Take time to prepare for the birth and caring for your newborn baby — from the convenience of your home! The Best Birth online class is taught by Registered Nurse, Sarah McMoyler — includes childbirth, breastfeeding and newborn care and Infant CPR!
Be sure that you have selected your - pediatrician — start with your OB, and ask friends and family for referrals
Begin the conversation: WHO will be helping us at home after the baby arrives? Sometimes grandparents are the perfect choice — sometimes not! Hiring support is often a great option to help the transition into parenthood go smoothly.
Ask your friends that have had babies for their words of wisdom (NOT their horror stories!) What was most helpful to them in the early days? What surprises did they have and how did they manage them?
Friends and co-workers will offer to help —ACCEPT! People really do want to make a difference — dropping off a meal, picking up groceries or tending to the baby while you BOTH nap — let them help you!
Hospital bag should be ready 4 weeks prior to your due date and sitting by the front door. Keep it simple, here are a few things that most people don't think of: white athletic socks for mom to wear during labor (they get tossed after delivery) cell phone charger, toiletries, loose clothes to go home in, including flip flops for swollen feet, granny panties, nursing bra, outfit for baby with feet in it for baby to ride in car seat!
Be clear about whom you want with you during delivery — and know that you are allowed to change your mind! If you find that having your mother-in-law (or whomever) in the room was not such a good idea- tell your nurse- she will handle escorting people out!
Labor partners (typically the Dad) need to have the following squared away: route to the hospital, entrance to use daytime vs. nighttime, who to call when it's time to head to the hospital, exactly where is the labor and delivery unit. Take the hospital tour- well worth it!
Essential baby gear: installed car seat AND inspected (NHTSA can help locate certified technician), diapers, wipes, burp cloths, nighties to allow for easy access diaper changes, a safe sleep space.
Feeding newborns can be very challenging; be sure to utilize the expertise at the hospital for breastfeeding support. Know whom to call once you are home- as many new families will need post-partum assistance with breastfeeding. (Pediatricians may have formula supplementation to aid with weight loss/gain issues.)
Expectant Moms and New Mommas - REMEMBER - growing a human being takes a tole on the body...delivering them into the world is equal to an Olympic Event!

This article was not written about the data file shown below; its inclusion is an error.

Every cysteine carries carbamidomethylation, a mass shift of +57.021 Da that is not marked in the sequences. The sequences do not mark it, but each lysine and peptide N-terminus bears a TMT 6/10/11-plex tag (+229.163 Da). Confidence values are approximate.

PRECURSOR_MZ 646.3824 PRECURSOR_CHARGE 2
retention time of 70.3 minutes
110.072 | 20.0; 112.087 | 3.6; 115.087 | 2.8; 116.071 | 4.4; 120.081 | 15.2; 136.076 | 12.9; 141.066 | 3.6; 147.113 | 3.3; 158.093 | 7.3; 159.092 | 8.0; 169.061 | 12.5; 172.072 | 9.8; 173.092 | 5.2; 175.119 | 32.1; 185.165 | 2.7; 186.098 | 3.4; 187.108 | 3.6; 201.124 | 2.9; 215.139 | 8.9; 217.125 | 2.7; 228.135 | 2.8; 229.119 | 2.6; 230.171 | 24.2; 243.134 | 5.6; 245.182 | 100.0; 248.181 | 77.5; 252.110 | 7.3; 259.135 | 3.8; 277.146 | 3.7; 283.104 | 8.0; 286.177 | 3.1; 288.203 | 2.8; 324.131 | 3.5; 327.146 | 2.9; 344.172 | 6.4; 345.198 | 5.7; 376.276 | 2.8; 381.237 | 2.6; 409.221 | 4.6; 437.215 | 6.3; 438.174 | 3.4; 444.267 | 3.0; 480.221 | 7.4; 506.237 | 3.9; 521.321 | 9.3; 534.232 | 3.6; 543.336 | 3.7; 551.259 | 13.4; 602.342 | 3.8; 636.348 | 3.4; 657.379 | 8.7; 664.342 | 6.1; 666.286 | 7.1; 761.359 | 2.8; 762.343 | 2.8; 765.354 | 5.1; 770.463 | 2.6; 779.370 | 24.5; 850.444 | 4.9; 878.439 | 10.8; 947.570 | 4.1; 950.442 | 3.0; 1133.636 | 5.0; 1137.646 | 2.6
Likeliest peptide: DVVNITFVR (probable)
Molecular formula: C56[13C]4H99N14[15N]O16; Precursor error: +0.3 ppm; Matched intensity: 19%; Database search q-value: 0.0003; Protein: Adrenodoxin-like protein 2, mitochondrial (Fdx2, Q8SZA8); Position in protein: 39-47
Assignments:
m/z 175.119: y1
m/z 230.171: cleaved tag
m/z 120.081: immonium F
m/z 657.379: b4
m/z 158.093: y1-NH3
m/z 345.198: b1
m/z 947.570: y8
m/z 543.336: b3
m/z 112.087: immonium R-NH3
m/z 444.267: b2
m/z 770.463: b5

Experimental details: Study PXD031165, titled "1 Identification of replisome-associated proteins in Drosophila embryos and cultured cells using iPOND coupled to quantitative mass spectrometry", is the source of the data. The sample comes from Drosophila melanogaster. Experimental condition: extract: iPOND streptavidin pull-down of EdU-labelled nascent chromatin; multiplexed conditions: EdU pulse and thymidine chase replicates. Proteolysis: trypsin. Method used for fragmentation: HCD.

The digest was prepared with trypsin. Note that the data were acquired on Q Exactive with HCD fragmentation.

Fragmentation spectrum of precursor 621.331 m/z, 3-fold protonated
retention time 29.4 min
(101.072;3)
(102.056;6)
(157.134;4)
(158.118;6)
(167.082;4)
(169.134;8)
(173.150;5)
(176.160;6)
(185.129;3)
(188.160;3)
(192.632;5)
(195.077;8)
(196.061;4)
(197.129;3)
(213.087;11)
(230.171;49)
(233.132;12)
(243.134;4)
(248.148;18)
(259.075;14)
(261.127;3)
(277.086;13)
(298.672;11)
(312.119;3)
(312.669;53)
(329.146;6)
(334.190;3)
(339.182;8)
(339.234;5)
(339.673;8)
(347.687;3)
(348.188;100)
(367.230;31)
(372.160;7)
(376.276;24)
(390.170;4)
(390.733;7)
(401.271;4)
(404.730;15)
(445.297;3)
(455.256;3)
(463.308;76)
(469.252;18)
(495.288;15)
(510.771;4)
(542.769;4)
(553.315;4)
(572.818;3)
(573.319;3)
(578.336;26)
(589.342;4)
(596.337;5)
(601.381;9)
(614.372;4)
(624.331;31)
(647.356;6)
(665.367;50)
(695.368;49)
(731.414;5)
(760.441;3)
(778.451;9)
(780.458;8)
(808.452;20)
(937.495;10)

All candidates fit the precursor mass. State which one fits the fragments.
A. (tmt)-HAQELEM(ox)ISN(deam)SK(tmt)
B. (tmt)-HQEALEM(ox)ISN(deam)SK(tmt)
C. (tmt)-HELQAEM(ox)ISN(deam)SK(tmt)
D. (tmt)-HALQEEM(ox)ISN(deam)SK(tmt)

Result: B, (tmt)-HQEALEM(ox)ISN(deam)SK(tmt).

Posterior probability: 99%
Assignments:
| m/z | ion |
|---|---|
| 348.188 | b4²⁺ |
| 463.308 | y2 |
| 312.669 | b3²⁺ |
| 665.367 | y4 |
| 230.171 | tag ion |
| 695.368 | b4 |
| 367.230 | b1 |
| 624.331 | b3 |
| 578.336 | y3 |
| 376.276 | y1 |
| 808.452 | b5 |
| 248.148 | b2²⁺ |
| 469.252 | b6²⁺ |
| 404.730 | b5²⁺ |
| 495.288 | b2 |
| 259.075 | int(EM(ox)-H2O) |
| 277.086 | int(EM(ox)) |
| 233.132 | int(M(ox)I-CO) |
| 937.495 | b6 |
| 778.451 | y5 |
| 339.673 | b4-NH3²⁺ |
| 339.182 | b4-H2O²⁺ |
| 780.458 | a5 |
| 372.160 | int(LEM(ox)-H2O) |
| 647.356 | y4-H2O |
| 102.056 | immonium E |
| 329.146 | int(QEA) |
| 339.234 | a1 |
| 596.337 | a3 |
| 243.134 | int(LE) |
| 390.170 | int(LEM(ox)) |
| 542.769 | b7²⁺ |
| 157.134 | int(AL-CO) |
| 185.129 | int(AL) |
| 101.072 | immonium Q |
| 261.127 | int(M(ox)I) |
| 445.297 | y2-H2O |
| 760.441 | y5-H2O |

- Breasts change as a result of the pregnancy NOT breastfeeding. They WILL go back to essentially the shape and size they were.
- Bottoms (and everything else "down there!") go through extreme stress while you're pregnant, and monumental bumps with delivery. I recommend using a hand mirror after delivery to get a look, so that you can be sure all is healing.
Healing Tip: Think Air and Light! - Have your nipples open to the air as often and for as long as possible. - Likewise with your bottom (caution here!) On your bed, with door closed and locked, feet together, knees open, to allow your 'downtown' access to the air and light
As a healthcare professional with 20 years I can assure you that there is no crystal ball or magic formula to order up the sex of your baby...stay tuned! I'm sure that at some point scientific technology will take us there...
My recommendation: conceive a healthy babay and count your blessings! Sending you mu best, SarahRN
Of course you are concerned! I would be too...please know that your reaction to this is appropriate. It has been 3 days since you posted this. I am thinking that the situation has resolved- either you did in fact miscarry OR all is well.
My response to all in our Pregnancy Community is that if you are concerned, and have symptoms that are changing and worsening- you need to continue seeking assistance!
The medical system is not a perfect one - sometimes we need to be politely persistent to get the care we need and deserve.
Newest debate among parents includes: Do their newborns really need the shot of Vitamin K given routinely within the first hour of life. The answer: YES! You see, new babies are not equipped to efficiently clot their blood after delivery — the Vitamin K injection, boosts that ability, preventing potential consequences — proving to be perfectly safe.
This is rough- perhaps hormones are intensifying your reaction - still cause for some sadness. I highly recommend an in-person OR on-line pregnancy support group so that you can have your feelings validated and receive support from fellow expectant moms.
Not to worry - pregnancy is riddled with hurt feelings! Know that people often speak without thinking. Weight gain can be perceived differently...focus on healthy eating and forgiving those who put their feet in their mouths!
In honor of National Breastfeeding month - I am giving a shout out to Plum Organics, makers of organic baby food who have highlighted "Moms as taste masters," introducing growing babies to new foods via breast milk. ( I also love how they include moms who are unable or choose not to breastfeed, as still fantastic moms making other decisions on behalf of their babies.) Click here to read the entire article: http://www.plumorganics.com/resource-center/variety-is-the-spice-of-breast-milkView Thread